Turns out, lavender really does bloom in July. And as for Aix, which my mother first took me too when I was fifteen, eleven years ago, and has remained in my mind as a sleepy Provence city, my ideal, it has changed. In fact it has boomed. But while it’s wobbly streets are teeming, it has a unique ability to marry Old World Provencal markets brimming with barrels of olives and the Princesse Tam Tam high end lingerie shop on the same square. It’s probably more me now than it ever has been.
Citron Presse for Breakfast
We arrived in Aix around ten o’clock. And for breakfast, there’s nothing like an enamel-endangering French citron presse. You get a tall glass about half full with fresh lemon juice, tart enough to strip the paint off your house, a carafe of water, and some sugar. Mix and mingle as you wish, and voila, your perfect citron presse.
What I remember most about Aix from eleven years ago were these traditional Provencal textile shops that sell those gorgeous olive-and-floral table cloths in impossible bright pastels, and the markets that had barrels of every-flavor olive in the Mediterranean. Just in front of city hall, I found what I remembered; a true Provencal market where all the vendors talk with an accent that must to the French be like talking to Scarlett O’Hara. My favorite finds were bulot, tiny sealife escargot, gorgeous olives bathed in Provencal pistou, the requisite bouquets of sunshine zucchini flowers, and proof that even though Provence is not swathed in lavender, it is still swathed in purple: purple garlic, purple asparagus, and purple artichokes. We also bought sacks of dried lavender, herbes de Provence, and fines herbes, and came across dried rouille, the spice mix that bring to life rouille itself, that condiment of aioli and peppers and saffron served with bouillabaisse.
Calissons and Macarons at the Aix Market
The guidebook listed an arsenal of bakeries in which to try the famed Calisson d’Aix, a cookie created centuries ago by a king who wanted to win the heart and trust of his young wife. These cookies, suggestively shaped like petals, are made from almonds and flavored with melons and oranges, although I bought some flavored with lavender. Rumor has it she eventually capitulated.
We also found and bought some macarons the likes of which I’ve never seen. In Paris, the macarons of Laduree and Pierre Herme are bright like easter eggs, and filled with cremes and confitures and ganaches. Here, they were unpretentiously undied, and unfilled. Rustic, rural, and some of the best macarons I have ever tasted. Bravo. I bought both from Calissoun.
The View from the Top (of the Mountain)
I read about a farm in Lourmarin, just about half an hour from Aix. Here, they grow herbes de Provence, naturally, without irrigation or pesticides. The owner gave us a personal tour of the property, and share old Provencal knowledge. The most important thing to remember about Provencal cuisine, the cuisine that gives us ratatouille and pissaladiere and pistou, she says, is that nothing was done originally for flavor, but rather for health. How does she mean? Savory is often added to soupe au pistou because the soup contains beans, and savory reduces flatulence. It also apparently is sexually stimulating. Rosemary was used in roasting meats because its antiseptic properties were a safeguard against stomach upset. Sage was used with pork because it natually kills worms, which have a tendency to inhabit pork. And the Provencal bouquet garni, which contains rosemary, thyme, and bay, actually is like old-fashioned Pepto Bismol. Thyme stimulates the stomach; rosemary the gallbladder; bay the intestines.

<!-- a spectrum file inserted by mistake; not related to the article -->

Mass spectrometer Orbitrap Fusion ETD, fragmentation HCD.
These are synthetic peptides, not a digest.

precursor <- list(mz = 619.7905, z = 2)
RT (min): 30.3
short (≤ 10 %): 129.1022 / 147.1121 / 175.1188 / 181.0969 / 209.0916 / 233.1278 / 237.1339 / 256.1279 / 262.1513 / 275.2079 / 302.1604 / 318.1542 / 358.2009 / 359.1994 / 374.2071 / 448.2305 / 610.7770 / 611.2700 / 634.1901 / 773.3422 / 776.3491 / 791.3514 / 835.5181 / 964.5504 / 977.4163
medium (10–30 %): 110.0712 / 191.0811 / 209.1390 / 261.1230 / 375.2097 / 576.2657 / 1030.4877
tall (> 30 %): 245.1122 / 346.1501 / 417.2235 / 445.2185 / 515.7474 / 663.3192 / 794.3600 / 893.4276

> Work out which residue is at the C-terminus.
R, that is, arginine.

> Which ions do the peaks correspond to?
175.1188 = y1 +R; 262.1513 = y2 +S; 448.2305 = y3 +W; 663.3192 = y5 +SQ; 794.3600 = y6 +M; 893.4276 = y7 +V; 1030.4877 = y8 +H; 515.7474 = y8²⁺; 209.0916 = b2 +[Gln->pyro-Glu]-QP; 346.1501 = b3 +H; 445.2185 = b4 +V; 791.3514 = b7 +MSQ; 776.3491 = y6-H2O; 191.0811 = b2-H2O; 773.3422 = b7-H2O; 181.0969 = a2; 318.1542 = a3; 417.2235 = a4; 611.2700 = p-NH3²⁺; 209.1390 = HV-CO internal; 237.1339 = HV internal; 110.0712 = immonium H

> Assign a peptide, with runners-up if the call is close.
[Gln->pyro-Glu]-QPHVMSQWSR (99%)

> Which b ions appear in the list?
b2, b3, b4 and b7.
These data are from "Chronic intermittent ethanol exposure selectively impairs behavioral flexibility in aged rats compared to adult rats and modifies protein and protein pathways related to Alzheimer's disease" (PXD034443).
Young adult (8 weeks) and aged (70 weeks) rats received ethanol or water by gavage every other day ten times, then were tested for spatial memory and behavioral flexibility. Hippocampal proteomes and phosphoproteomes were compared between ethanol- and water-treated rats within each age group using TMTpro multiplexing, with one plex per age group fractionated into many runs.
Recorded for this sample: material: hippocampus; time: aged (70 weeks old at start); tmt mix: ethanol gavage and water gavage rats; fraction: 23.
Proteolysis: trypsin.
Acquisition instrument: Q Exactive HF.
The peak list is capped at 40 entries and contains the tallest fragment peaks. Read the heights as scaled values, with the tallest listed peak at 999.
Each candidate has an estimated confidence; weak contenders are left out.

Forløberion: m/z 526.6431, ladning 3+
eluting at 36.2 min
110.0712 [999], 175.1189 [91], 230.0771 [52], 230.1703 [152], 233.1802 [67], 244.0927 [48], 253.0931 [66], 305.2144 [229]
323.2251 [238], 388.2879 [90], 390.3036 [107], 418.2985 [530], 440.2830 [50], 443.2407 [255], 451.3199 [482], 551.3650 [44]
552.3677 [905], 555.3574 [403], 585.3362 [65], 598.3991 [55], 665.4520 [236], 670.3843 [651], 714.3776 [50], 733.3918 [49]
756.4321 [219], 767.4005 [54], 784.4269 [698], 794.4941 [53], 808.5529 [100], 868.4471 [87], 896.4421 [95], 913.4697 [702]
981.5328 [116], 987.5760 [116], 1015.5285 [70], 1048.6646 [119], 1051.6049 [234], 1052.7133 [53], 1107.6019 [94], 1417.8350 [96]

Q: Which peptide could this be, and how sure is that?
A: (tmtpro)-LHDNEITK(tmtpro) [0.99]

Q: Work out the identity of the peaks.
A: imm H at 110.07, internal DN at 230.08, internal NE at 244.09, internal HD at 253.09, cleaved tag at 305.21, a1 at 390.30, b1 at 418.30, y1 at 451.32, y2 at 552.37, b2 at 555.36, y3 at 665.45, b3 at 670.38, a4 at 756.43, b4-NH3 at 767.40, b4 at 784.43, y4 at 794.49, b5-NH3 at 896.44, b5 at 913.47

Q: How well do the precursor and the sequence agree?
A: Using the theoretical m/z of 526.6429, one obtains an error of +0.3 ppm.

Most importantly and most interestingly, she told me that traditionally the people of Provence never ate Lavender. Now it is trendy to include it in herbes de Provence, but the true Provencal people abhor that idea as untraditional. Lavender was used and farmed solely for its essential oil, which was used in soaps and laundry and other such uses. But I stuck to my guns; lavender is delicious. And she even admitted to selling lavender navettes in the store.
Marguerites, which are natural insect repellent
Dinner at Le Passage in Aix
For dinner, we drove back to Aix, to a restaurant called Le Passage, so called because of its adorable table-lined entrance walkway. While it wasn’t the greatest meal of my life, I was impressed by the imaginative reincarnation of Provencal ingredients. I ordered the Menu Cezanne. And here are some modern renditions of old Provence: